In general, in parenting, I tend to have a “less is more” approach. Not when it comes to the things that really matter–eye contact, loving touch, focused attention–these I try to provide with few limits. But when it comes to activities, I prefer letting my daughter learn about the world by grocery shopping with me, rather than attending the myriad of toddler classes offered in my neighborhood. And when it comes to toys, homemade and simple usually win in my book. (Some call it “slow parenting, ” some call it lazy or cheap, both might be right…)
And yet, very much not in keeping with this approach, I find myself shlepping my little gal to Tot Shabbat every Saturday and to a Jewish music class every Friday–where the parents sing their hearts out while the toddlers do what toddlers do. My particular toddler is pretty timid in groups, and generally she sits at these events completely still, playing the part of the perfect student. But I know she’s really frozen in fear.
At home, she happily sings the songs from these events. So I can see she’s learning. Great! Jewish education has begun! But in all honesty, she’s just parroting a bunch of Hebrew words she’s heard over and over, with little understanding. Am I rushing things? She has so many years ahead of her for formal education–maybe a wiser mother would opt out of Tot Shabbat and just stay at the playground. Give her time.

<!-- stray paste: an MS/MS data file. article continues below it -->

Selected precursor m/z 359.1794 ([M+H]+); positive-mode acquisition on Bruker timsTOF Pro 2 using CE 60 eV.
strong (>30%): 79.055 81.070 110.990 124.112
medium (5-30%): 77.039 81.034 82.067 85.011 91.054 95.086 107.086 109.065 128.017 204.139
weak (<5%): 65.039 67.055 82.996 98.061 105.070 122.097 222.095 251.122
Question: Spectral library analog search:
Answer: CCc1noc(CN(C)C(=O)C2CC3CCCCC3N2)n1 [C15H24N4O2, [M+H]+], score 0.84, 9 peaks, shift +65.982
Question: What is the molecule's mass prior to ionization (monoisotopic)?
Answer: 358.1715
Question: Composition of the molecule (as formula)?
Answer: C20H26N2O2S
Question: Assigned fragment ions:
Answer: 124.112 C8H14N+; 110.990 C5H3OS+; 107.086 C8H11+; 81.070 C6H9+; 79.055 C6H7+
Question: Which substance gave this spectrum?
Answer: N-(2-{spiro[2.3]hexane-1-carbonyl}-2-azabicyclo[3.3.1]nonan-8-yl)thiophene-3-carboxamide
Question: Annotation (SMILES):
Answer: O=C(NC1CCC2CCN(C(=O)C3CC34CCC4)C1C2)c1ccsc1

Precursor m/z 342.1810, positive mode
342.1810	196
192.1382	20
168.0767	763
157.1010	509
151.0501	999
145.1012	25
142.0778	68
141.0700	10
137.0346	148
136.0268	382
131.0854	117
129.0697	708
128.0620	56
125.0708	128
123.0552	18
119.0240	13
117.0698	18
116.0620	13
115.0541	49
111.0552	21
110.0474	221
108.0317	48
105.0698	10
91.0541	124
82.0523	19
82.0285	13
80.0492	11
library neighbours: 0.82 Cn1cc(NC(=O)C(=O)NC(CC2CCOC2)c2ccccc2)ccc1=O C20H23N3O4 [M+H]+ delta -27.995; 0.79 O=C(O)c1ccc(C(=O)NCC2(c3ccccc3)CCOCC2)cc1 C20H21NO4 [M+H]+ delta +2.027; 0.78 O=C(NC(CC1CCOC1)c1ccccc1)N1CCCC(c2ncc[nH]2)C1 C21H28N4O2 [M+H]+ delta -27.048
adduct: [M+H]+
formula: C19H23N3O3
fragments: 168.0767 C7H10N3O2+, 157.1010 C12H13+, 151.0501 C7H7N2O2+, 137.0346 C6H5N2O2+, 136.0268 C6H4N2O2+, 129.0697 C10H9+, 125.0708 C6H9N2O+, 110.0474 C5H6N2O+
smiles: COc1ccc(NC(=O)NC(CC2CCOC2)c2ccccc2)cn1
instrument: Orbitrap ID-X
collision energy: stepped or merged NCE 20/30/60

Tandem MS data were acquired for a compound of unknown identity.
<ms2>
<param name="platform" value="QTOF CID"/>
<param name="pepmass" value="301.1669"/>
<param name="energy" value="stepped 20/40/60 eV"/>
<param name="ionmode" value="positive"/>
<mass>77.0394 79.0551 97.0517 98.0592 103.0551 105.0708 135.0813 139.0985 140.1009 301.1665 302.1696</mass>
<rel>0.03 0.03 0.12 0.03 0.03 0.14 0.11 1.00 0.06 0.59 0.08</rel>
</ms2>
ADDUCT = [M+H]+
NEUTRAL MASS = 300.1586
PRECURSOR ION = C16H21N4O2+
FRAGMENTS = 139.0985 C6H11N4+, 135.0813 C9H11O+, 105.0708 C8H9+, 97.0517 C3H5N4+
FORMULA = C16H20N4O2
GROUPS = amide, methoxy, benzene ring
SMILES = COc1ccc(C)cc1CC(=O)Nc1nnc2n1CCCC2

I take seriously the idea of fostering my child’s religious and spiritual development, so I’m genuinely uncertain here. I can attest that she is genuinely captivated with at-home Jewish rituals: Putting money in the tzedakah box, lighting Shabbat candles, making havdalah. Maybe now’s the time for her Jewish life to be just in the familiar comfort of home, connected to activities that bring her closer to her parents and loved ones. And, even more challenging, maybe now’s the time for me to nourish my own religious and spiritual development, so that when my daughter is older and more ready, I’ll be able to offer her something more real and sophisticated than the classic Dinosaur Shabbat Song.